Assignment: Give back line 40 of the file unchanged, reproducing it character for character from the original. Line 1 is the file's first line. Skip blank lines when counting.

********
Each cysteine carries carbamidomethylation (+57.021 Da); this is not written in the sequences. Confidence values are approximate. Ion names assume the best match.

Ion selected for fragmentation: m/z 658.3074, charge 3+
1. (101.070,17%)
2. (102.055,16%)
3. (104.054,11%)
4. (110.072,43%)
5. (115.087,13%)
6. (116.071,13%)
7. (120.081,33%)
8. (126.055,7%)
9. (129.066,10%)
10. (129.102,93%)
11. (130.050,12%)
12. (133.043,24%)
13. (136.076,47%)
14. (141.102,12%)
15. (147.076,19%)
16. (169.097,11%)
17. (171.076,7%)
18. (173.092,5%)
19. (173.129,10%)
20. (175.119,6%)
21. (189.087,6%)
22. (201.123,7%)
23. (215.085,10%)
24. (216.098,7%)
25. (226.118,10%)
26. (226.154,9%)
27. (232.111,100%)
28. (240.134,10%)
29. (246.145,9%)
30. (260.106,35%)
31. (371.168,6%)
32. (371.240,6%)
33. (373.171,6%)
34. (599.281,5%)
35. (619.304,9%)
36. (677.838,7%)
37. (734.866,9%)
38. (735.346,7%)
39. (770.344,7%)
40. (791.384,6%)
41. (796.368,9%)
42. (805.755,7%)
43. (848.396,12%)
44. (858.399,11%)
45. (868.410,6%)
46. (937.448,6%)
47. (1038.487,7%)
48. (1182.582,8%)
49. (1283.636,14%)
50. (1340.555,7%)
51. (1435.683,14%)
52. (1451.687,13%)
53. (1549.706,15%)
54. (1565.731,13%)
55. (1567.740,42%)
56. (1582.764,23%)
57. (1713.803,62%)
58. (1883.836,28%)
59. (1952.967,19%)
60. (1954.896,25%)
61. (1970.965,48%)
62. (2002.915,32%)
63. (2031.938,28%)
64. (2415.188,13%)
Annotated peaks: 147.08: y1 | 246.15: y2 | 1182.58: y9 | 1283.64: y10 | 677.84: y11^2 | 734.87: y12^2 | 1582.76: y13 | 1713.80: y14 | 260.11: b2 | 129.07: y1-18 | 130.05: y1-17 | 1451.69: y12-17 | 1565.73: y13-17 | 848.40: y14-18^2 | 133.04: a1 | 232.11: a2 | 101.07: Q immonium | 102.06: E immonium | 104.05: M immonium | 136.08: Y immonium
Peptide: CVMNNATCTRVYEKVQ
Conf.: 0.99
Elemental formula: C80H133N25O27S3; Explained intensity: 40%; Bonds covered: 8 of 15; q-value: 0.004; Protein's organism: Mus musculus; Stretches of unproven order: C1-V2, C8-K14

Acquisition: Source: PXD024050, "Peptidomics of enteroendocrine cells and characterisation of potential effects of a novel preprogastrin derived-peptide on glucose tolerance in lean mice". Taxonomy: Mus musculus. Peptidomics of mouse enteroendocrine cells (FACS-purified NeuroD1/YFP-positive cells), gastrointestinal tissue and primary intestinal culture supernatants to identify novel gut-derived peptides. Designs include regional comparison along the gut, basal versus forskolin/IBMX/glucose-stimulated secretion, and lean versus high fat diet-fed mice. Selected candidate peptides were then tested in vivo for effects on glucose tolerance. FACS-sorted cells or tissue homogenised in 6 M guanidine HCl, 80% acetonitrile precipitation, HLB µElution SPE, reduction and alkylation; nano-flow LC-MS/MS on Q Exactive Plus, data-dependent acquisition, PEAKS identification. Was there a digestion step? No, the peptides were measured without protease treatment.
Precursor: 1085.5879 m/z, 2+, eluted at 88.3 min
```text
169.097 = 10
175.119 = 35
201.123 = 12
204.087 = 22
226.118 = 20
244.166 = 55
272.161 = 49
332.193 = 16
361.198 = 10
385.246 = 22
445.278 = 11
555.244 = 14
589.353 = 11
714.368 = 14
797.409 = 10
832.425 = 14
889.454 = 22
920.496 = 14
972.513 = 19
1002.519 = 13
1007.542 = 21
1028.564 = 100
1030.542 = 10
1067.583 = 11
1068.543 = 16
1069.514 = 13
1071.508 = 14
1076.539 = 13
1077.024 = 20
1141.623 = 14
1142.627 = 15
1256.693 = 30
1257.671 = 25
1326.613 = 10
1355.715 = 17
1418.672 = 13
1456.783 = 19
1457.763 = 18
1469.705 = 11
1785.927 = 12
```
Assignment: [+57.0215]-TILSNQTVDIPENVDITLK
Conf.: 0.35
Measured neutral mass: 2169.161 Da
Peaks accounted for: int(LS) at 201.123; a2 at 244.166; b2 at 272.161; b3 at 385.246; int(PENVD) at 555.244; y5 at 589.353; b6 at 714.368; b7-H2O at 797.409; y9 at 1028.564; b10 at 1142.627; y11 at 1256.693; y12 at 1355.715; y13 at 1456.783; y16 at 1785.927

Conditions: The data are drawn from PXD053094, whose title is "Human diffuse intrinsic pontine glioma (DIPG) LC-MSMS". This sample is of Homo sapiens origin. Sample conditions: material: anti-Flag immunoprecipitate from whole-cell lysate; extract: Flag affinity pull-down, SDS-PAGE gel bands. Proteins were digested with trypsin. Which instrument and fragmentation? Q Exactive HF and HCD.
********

38. (735.346,7%)